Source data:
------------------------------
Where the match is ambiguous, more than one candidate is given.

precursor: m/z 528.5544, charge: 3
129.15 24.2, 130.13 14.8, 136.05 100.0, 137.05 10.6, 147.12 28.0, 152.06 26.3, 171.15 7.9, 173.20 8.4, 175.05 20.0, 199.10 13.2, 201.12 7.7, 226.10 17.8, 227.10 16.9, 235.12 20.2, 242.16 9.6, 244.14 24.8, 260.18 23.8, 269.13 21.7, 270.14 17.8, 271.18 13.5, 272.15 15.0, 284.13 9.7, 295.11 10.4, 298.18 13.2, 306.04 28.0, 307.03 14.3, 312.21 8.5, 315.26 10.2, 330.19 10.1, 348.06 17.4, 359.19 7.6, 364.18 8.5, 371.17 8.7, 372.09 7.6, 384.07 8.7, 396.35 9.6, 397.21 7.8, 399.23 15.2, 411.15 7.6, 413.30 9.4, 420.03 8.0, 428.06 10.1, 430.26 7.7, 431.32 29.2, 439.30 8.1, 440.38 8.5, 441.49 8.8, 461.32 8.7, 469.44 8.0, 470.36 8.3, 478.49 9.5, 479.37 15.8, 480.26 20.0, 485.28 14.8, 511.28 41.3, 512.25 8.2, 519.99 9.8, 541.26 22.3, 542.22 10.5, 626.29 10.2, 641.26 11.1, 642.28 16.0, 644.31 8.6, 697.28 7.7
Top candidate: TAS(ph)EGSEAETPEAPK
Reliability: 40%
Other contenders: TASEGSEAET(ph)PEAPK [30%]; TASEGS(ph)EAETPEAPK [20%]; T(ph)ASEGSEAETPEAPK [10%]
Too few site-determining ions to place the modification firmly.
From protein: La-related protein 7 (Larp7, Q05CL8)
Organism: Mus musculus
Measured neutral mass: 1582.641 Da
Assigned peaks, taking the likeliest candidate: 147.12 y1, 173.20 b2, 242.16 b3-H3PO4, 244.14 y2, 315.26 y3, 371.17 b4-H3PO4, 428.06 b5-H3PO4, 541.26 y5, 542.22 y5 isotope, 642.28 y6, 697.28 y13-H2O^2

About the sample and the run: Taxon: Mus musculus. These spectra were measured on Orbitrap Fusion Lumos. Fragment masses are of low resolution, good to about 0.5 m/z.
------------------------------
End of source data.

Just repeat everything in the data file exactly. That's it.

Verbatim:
Where the match is ambiguous, more than one candidate is given.

precursor: m/z 528.5544, charge: 3
129.15 24.2, 130.13 14.8, 136.05 100.0, 137.05 10.6, 147.12 28.0, 152.06 26.3, 171.15 7.9, 173.20 8.4, 175.05 20.0, 199.10 13.2, 201.12 7.7, 226.10 17.8, 227.10 16.9, 235.12 20.2, 242.16 9.6, 244.14 24.8, 260.18 23.8, 269.13 21.7, 270.14 17.8, 271.18 13.5, 272.15 15.0, 284.13 9.7, 295.11 10.4, 298.18 13.2, 306.04 28.0, 307.03 14.3, 312.21 8.5, 315.26 10.2, 330.19 10.1, 348.06 17.4, 359.19 7.6, 364.18 8.5, 371.17 8.7, 372.09 7.6, 384.07 8.7, 396.35 9.6, 397.21 7.8, 399.23 15.2, 411.15 7.6, 413.30 9.4, 420.03 8.0, 428.06 10.1, 430.26 7.7, 431.32 29.2, 439.30 8.1, 440.38 8.5, 441.49 8.8, 461.32 8.7, 469.44 8.0, 470.36 8.3, 478.49 9.5, 479.37 15.8, 480.26 20.0, 485.28 14.8, 511.28 41.3, 512.25 8.2, 519.99 9.8, 541.26 22.3, 542.22 10.5, 626.29 10.2, 641.26 11.1, 642.28 16.0, 644.31 8.6, 697.28 7.7
Top candidate: TAS(ph)EGSEAETPEAPK
Reliability: 40%
Other contenders: TASEGSEAET(ph)PEAPK [30%]; TASEGS(ph)EAETPEAPK [20%]; T(ph)ASEGSEAETPEAPK [10%]
Too few site-determining ions to place the modification firmly.
From protein: La-related protein 7 (Larp7, Q05CL8)
Organism: Mus musculus
Measured neutral mass: 1582.641 Da
Assigned peaks, taking the likeliest candidate: 147.12 y1, 173.20 b2, 242.16 b3-H3PO4, 244.14 y2, 315.26 y3, 371.17 b4-H3PO4, 428.06 b5-H3PO4, 541.26 y5, 542.22 y5 isotope, 642.28 y6, 697.28 y13-H2O^2

About the sample and the run: Taxon: Mus musculus. These spectra were measured on Orbitrap Fusion Lumos. Fragment masses are of low resolution, good to about 0.5 m/z.